We all have a list of our preferred authors. So it’s quite natural that when we’re searching for something new to read we turn first to such authors. We already know and love their works, so chances are we’re going to enjoy the next book they’re going to publish. This is also why the lists of best horror books often cite over and over always the same names. They are, to some extent at least, a guarantee.
However this relying so heavily on the already known and tested authors prevents us from discovering the new interesting ones. Authors who, if given a chance, could turn out to be just as good as the most famous ones.
My kindle is like the belly of a whale
More than two years ago I downloaded a book from an indie author I didn’t know. Though it’s not unusual for me to try new authors, I must say I downloaded the book essentially for two reasons.
The first was that back then it was free. This can be an important reason, especially if you happen to read three or more books a week. But given that I’m a slow reader and stop often to underline passages and take notes, I rarely read more than four or five books a month, consequently in my case a price tag of zero was only a small part of the whole picture.
The main reason I decided to download the book was, quite simply, that after having read a few pages of the sample I decided the author knew quite well how to turn a phrase.
At the time I was already reading a couple of other books, so I decided to wait a bit and start West of Dead by Eric Bahle only once I had finished them. But by that time, for some inexplicable reason the book had disappeared from my kindle and I sort of forgot about its very existence.
This till a couple of weeks ago, when the book reemerged from oblivion and showed itself on the first page of my kindle. It took me just a second to remember what it was I was looking at. And just a second more to open it and start reading it.
As they say, better late than never…
What I liked
I don’t particularly love long descriptions of characters. I don’t want to know what they are wearing and if their hair is straight or curly. I mean, unless such details are important to the story.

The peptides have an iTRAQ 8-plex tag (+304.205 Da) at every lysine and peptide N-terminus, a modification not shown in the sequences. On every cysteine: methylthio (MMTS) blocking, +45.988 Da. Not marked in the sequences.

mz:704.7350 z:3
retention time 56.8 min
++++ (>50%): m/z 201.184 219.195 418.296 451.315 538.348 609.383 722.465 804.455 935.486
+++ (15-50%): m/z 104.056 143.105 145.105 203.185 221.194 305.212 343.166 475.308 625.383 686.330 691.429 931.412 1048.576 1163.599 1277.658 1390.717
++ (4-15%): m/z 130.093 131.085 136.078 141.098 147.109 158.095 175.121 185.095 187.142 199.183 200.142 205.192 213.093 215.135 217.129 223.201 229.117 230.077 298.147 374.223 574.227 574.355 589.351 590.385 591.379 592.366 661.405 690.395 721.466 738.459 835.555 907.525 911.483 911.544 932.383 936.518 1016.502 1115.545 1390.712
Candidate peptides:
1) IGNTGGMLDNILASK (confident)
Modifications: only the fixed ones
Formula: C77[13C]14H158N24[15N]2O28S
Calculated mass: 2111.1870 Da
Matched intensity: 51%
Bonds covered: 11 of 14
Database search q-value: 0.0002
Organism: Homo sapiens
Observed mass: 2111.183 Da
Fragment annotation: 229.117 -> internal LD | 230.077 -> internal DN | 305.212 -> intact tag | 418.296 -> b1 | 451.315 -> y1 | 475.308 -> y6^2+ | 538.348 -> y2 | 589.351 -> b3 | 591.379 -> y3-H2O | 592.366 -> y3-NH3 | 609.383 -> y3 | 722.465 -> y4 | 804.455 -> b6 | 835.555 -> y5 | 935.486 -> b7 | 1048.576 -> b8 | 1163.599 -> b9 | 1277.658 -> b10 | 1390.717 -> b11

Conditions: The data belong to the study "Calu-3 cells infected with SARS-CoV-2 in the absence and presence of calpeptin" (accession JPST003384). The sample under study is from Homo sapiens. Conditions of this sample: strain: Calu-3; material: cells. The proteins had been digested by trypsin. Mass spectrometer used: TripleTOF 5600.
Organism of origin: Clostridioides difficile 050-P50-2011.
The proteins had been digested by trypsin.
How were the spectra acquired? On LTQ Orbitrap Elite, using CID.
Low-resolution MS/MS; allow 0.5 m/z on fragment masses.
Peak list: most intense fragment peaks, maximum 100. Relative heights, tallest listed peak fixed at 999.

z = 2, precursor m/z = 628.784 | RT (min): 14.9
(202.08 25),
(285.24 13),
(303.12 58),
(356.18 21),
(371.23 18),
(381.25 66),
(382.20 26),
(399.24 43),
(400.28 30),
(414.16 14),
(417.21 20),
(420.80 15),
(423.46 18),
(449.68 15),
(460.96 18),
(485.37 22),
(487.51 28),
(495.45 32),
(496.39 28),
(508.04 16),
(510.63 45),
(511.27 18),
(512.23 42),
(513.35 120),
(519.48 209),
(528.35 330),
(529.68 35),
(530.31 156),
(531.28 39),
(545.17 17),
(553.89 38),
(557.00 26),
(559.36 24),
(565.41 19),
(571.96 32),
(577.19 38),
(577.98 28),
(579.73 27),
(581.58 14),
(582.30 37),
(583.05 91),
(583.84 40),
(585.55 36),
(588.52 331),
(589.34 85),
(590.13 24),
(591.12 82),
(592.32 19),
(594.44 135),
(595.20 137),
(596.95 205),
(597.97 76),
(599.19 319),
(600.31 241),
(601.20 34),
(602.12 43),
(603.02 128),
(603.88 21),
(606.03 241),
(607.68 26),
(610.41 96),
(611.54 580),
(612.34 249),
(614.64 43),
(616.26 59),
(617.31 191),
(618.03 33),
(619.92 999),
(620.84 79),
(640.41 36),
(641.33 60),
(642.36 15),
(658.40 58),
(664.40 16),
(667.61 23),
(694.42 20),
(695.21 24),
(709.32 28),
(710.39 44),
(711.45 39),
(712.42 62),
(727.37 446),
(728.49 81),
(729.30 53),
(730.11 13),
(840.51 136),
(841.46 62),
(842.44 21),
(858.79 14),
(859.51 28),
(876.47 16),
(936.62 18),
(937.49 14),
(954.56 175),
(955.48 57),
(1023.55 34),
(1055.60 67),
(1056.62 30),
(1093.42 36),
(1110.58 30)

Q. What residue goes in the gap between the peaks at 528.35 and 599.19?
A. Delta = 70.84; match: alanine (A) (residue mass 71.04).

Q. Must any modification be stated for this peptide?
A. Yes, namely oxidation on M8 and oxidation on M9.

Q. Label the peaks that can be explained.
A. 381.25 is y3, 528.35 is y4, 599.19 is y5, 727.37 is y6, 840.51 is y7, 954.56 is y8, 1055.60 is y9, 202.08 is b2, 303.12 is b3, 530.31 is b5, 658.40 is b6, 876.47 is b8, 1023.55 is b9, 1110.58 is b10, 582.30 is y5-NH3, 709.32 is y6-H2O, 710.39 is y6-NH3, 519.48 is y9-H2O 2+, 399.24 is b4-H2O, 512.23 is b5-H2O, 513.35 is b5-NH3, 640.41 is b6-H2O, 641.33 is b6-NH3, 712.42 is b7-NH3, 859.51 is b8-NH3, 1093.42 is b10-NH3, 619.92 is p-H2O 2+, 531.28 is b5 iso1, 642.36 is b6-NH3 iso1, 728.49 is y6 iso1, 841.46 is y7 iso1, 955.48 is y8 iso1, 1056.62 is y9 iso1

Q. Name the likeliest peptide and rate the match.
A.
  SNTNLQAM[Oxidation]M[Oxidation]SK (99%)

Eric Bahle‘s approach to descriptions suits me perfectly. He doesn’t linger on them. But the ones he focuses on work quite well. I would say they’re functional, in that they don’t force the story to a halt to describe someone’s hat just for the sake of it.
Another aspect I liked was that the characters were absolutely believable. They weren’t at all like those bi-dimensional stereotypes going about like wind-up toys you encounter from time to time–also in books by quite well-known writers. On the contrary, they seemed having a lot of inner and contrasting emotions.
I had never read horror stories set in the old wild west. At first I was a bit dubious about the effectiveness of such a setting. But the author managed to dispel my reservations in the space of few pages. The sense of the place is well conveyed, again, without having to recur to lengthy descriptions. In fact, intelligently Bahle focuses on few telling details and some well chosen linguistic choices on part of his characters.
What I liked less
Typos. I spotted only some of them, not exactly a large number. But given the overall quality of the story it would be great if the pages were as clean as possible. This to allow readers to barrel through the story with no impediment of sort. In any case, be aware that since I downloaded the book they might have been corrected.
The boy at the beginning piqued my curiosity, but then he disappeared from the story. Given this is the first book in a series he might reappear later. In any case, I readily admit that more than a complaint this is a remark on the notable potential the relationship between Caine and the boy seems to hold.
Nathaniel Caine, the main character, doesn’t change that much. For sure, he’s an interesting character, and well fleshed out. But we knows next to nothing about him and at the end we feel he’s still a bit of a mystery.
I quite enjoyed reading West of Dead. Eric Bahle is a fine writer who can bring you into his own stories in just a few pages.
Overall, I would say that West of Dead is a clever first book that could sit comfortably in any best horror books list. In fact, the book is not particularly long, but the story, though quite linear, presents readers with a proper ending. In short, it’s not at all just a sort of introduction. As a result I think readers would end it wanting for more, and surely not seething with frustration and disappointment.
West of dead